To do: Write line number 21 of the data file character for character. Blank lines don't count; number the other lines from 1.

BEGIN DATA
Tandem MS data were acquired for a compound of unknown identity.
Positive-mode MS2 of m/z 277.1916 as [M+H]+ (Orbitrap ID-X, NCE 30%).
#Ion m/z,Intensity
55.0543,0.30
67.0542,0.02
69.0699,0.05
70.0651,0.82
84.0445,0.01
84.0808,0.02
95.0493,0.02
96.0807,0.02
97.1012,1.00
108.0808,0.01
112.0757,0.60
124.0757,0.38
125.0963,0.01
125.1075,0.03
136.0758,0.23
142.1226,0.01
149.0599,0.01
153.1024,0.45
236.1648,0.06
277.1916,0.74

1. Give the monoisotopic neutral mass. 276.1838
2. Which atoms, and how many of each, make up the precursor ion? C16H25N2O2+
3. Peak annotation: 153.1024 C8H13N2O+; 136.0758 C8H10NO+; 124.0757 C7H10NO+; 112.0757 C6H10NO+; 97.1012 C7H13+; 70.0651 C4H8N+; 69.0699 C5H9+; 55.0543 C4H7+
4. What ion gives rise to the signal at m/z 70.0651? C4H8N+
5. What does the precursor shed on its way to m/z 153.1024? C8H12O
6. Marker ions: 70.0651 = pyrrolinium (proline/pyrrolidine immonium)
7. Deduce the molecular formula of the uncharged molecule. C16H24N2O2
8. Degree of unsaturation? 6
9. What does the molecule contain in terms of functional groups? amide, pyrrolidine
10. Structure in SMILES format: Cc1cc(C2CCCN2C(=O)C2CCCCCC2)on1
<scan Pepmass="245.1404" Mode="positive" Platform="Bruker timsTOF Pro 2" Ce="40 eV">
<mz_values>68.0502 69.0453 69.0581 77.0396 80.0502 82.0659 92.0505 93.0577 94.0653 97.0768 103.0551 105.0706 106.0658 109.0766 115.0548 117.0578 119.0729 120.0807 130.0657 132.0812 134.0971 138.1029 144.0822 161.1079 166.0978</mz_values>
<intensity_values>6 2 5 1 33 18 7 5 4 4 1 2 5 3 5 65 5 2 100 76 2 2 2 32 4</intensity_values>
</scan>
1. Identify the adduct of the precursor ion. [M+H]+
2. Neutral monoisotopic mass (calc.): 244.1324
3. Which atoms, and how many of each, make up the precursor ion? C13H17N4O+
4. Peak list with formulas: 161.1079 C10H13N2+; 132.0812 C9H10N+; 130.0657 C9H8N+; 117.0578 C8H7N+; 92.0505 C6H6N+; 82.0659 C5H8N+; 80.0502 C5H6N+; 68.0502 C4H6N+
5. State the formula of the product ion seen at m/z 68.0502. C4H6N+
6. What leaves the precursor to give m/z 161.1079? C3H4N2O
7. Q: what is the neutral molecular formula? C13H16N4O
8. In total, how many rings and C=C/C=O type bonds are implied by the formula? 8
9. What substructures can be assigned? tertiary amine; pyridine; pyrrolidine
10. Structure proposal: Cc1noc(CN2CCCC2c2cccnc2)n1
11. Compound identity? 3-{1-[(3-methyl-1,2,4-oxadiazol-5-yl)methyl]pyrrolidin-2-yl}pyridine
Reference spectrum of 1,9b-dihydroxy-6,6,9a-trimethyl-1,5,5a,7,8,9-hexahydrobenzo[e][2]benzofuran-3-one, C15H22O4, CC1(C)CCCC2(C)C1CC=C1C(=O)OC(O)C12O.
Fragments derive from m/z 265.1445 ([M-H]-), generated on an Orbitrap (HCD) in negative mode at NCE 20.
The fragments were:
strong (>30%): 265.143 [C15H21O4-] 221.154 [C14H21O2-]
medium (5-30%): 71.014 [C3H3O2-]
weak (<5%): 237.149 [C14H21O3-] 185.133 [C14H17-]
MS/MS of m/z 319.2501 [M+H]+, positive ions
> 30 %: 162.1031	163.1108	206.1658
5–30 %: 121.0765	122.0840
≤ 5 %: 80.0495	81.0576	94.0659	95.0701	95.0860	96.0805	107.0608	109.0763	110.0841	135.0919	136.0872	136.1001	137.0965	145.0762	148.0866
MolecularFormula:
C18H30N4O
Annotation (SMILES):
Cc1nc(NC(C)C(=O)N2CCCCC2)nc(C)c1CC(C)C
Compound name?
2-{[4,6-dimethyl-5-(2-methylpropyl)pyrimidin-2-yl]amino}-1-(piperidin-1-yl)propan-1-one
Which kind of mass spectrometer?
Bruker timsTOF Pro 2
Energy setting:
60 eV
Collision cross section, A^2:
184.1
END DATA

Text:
153.1024,0.45